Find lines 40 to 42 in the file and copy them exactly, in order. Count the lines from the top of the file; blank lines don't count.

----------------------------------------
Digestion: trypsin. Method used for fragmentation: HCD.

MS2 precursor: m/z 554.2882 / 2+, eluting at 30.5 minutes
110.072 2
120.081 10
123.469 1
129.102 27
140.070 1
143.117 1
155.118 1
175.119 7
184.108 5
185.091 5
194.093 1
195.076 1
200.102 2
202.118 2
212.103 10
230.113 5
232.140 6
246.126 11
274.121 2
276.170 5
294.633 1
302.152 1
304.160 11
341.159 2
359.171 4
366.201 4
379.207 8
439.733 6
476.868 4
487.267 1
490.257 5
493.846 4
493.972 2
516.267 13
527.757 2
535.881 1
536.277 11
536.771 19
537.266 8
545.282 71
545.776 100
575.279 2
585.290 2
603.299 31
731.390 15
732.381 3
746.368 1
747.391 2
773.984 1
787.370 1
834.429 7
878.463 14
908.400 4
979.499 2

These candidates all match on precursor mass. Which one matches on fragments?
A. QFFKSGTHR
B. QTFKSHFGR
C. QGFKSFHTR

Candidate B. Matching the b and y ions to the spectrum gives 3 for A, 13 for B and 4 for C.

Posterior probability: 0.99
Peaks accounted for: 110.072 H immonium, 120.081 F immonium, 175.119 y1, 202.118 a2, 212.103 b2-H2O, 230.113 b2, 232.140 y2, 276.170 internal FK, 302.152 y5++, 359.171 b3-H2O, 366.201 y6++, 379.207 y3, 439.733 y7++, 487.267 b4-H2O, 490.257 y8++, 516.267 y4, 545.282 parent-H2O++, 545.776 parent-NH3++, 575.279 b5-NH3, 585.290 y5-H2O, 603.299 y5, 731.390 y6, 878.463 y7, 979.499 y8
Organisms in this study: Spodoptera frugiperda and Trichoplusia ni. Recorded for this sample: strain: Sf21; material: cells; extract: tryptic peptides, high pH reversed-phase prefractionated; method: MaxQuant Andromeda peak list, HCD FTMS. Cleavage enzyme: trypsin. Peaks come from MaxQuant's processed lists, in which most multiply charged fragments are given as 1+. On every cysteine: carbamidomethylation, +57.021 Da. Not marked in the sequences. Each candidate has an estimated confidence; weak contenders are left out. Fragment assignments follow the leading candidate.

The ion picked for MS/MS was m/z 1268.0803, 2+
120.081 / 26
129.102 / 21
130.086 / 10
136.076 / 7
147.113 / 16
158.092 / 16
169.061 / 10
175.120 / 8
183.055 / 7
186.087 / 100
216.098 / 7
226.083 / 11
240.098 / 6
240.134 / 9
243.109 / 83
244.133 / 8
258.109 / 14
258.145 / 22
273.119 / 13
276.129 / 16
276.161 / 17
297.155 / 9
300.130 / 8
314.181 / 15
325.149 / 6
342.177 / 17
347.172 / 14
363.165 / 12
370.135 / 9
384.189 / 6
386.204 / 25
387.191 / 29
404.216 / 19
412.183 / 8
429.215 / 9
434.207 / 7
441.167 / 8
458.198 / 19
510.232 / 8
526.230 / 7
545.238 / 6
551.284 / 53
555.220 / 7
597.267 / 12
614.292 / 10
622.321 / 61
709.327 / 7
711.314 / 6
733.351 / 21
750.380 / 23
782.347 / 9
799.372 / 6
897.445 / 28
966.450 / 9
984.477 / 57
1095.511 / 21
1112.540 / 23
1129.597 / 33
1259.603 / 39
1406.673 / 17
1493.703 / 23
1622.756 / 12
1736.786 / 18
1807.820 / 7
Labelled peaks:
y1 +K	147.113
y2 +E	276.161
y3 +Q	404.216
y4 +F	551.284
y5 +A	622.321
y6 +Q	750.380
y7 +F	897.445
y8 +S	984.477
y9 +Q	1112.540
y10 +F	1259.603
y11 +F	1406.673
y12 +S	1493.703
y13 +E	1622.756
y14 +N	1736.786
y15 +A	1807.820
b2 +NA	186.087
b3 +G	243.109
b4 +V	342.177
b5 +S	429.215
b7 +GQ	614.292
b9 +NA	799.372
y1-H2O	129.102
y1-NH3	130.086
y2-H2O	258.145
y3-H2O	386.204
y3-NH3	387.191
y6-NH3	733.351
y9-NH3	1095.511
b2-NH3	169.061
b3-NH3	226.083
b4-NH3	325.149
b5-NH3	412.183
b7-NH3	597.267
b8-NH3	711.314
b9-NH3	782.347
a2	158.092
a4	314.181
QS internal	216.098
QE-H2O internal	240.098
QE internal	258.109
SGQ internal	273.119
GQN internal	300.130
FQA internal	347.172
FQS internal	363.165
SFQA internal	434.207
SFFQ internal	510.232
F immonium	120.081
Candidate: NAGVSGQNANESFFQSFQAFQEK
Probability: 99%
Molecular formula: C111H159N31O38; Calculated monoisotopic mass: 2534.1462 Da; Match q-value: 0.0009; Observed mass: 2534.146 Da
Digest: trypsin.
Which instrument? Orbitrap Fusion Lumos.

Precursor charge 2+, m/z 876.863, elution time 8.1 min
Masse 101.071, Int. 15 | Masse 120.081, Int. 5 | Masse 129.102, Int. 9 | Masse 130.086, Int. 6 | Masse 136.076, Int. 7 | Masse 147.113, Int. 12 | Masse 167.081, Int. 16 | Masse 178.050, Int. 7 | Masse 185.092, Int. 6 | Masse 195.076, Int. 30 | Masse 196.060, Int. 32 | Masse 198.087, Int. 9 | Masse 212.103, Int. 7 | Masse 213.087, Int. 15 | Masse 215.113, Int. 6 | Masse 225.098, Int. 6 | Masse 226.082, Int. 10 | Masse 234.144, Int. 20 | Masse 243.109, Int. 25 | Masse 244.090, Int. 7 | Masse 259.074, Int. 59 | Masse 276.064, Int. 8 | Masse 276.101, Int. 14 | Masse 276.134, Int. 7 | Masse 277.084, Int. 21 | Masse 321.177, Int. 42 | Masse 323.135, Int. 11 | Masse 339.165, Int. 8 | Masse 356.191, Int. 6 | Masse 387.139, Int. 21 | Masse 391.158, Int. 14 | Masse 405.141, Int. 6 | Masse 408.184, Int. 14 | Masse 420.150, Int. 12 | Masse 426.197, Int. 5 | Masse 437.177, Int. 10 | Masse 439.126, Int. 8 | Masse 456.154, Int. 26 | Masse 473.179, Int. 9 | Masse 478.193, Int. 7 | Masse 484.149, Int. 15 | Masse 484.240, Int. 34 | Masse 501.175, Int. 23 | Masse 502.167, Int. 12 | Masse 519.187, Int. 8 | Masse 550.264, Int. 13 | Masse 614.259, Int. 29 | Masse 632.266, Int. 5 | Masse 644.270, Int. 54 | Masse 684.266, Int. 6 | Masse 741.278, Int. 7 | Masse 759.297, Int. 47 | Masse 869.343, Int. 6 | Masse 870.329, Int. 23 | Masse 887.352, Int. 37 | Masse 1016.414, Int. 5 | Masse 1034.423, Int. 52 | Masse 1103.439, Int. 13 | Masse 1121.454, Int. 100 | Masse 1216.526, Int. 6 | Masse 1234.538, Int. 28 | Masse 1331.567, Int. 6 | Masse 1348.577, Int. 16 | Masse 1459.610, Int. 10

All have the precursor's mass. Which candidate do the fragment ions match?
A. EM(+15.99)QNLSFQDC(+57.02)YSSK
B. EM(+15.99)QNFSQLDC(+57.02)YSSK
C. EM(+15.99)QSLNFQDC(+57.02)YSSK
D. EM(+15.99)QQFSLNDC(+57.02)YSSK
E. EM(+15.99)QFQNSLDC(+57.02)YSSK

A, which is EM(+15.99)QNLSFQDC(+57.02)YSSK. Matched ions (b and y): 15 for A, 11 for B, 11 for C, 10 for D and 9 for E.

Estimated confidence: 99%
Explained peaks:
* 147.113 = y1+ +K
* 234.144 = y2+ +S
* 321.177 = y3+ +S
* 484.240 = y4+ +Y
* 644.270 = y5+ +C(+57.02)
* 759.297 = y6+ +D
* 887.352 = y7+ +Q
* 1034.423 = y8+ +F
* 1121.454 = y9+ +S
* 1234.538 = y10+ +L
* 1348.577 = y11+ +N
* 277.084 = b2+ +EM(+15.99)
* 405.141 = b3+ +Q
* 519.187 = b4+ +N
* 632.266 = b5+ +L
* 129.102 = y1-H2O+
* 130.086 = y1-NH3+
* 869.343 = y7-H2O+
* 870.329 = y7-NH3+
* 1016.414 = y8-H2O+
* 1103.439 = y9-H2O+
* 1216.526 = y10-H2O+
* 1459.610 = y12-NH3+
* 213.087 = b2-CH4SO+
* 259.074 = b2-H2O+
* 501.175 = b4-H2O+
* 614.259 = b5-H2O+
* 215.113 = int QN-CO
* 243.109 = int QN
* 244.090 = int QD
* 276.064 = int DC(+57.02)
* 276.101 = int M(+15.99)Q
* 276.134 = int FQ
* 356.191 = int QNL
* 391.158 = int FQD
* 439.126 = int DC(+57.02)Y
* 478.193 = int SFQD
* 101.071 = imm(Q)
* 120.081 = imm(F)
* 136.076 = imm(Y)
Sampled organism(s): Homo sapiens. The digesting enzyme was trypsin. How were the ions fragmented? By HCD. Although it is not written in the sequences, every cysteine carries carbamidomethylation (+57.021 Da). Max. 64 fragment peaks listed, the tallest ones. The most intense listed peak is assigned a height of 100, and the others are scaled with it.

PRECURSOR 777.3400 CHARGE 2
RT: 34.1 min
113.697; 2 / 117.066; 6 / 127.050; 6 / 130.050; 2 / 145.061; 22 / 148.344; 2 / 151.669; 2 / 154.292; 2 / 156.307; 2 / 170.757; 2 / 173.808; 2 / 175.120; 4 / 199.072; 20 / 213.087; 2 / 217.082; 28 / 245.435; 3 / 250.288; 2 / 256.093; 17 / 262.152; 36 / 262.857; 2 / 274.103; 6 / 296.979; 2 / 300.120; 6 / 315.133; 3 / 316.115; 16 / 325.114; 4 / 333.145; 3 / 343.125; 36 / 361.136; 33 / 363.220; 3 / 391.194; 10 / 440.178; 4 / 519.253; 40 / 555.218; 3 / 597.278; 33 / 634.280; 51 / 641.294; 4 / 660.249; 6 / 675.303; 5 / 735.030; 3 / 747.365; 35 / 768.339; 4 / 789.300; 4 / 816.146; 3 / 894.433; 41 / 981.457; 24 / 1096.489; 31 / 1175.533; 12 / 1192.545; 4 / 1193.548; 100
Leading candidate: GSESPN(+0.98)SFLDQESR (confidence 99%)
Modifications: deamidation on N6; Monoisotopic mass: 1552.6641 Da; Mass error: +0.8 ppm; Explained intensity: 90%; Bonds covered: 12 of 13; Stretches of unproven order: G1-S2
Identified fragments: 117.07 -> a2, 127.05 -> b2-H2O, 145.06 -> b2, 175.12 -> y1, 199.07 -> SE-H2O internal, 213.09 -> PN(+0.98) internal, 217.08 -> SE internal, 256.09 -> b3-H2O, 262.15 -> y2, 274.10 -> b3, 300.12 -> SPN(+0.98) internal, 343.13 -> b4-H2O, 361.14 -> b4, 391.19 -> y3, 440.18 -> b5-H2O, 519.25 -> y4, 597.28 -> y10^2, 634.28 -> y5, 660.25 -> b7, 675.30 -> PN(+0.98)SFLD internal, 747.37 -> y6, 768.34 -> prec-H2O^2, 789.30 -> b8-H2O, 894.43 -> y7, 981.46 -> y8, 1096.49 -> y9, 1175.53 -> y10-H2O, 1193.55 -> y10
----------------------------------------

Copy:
536.771 19
537.266 8
545.282 71